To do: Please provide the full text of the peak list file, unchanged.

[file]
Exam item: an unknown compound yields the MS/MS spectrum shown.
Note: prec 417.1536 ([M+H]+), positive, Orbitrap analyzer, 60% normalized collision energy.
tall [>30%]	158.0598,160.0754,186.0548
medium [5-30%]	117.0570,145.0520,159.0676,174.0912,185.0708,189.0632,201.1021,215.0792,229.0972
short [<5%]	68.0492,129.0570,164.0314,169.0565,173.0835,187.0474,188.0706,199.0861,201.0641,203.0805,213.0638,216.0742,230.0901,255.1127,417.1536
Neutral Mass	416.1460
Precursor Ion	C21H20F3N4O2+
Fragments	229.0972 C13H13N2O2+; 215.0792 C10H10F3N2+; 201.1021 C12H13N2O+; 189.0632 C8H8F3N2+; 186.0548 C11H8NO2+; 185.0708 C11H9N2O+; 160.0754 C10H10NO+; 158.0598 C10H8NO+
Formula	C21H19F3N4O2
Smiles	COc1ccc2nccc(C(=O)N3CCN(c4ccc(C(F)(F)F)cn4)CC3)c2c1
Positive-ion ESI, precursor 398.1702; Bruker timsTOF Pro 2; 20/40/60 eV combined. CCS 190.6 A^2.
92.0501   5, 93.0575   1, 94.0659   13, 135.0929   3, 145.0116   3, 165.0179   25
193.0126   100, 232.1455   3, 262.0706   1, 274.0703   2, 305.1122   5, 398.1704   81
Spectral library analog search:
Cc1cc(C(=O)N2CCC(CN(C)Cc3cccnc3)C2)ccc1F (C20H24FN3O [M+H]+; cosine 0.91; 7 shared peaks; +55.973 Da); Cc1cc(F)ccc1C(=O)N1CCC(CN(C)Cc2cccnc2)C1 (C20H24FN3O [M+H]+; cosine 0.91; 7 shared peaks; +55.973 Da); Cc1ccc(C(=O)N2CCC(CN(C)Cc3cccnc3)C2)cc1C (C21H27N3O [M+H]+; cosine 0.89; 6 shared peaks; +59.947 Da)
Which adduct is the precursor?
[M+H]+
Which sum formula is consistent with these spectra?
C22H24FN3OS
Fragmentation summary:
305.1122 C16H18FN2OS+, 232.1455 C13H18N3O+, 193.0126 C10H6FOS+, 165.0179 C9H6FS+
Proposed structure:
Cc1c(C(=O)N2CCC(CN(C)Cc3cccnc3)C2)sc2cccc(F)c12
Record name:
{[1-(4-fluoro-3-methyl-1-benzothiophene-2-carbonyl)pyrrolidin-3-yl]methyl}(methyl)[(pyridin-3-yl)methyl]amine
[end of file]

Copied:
Exam item: an unknown compound yields the MS/MS spectrum shown.
Note: prec 417.1536 ([M+H]+), positive, Orbitrap analyzer, 60% normalized collision energy.
tall [>30%]	158.0598,160.0754,186.0548
medium [5-30%]	117.0570,145.0520,159.0676,174.0912,185.0708,189.0632,201.1021,215.0792,229.0972
short [<5%]	68.0492,129.0570,164.0314,169.0565,173.0835,187.0474,188.0706,199.0861,201.0641,203.0805,213.0638,216.0742,230.0901,255.1127,417.1536
Neutral Mass	416.1460
Precursor Ion	C21H20F3N4O2+
Fragments	229.0972 C13H13N2O2+; 215.0792 C10H10F3N2+; 201.1021 C12H13N2O+; 189.0632 C8H8F3N2+; 186.0548 C11H8NO2+; 185.0708 C11H9N2O+; 160.0754 C10H10NO+; 158.0598 C10H8NO+
Formula	C21H19F3N4O2
Smiles	COc1ccc2nccc(C(=O)N3CCN(c4ccc(C(F)(F)F)cn4)CC3)c2c1
Positive-ion ESI, precursor 398.1702; Bruker timsTOF Pro 2; 20/40/60 eV combined. CCS 190.6 A^2.
92.0501   5, 93.0575   1, 94.0659   13, 135.0929   3, 145.0116   3, 165.0179   25
193.0126   100, 232.1455   3, 262.0706   1, 274.0703   2, 305.1122   5, 398.1704   81
Spectral library analog search:
Cc1cc(C(=O)N2CCC(CN(C)Cc3cccnc3)C2)ccc1F (C20H24FN3O [M+H]+; cosine 0.91; 7 shared peaks; +55.973 Da); Cc1cc(F)ccc1C(=O)N1CCC(CN(C)Cc2cccnc2)C1 (C20H24FN3O [M+H]+; cosine 0.91; 7 shared peaks; +55.973 Da); Cc1ccc(C(=O)N2CCC(CN(C)Cc3cccnc3)C2)cc1C (C21H27N3O [M+H]+; cosine 0.89; 6 shared peaks; +59.947 Da)
Which adduct is the precursor?
[M+H]+
Which sum formula is consistent with these spectra?
C22H24FN3OS
Fragmentation summary:
305.1122 C16H18FN2OS+, 232.1455 C13H18N3O+, 193.0126 C10H6FOS+, 165.0179 C9H6FS+
Proposed structure:
Cc1c(C(=O)N2CCC(CN(C)Cc3cccnc3)C2)sc2cccc(F)c12
Record name:
{[1-(4-fluoro-3-methyl-1-benzothiophene-2-carbonyl)pyrrolidin-3-yl]methyl}(methyl)[(pyridin-3-yl)methyl]amine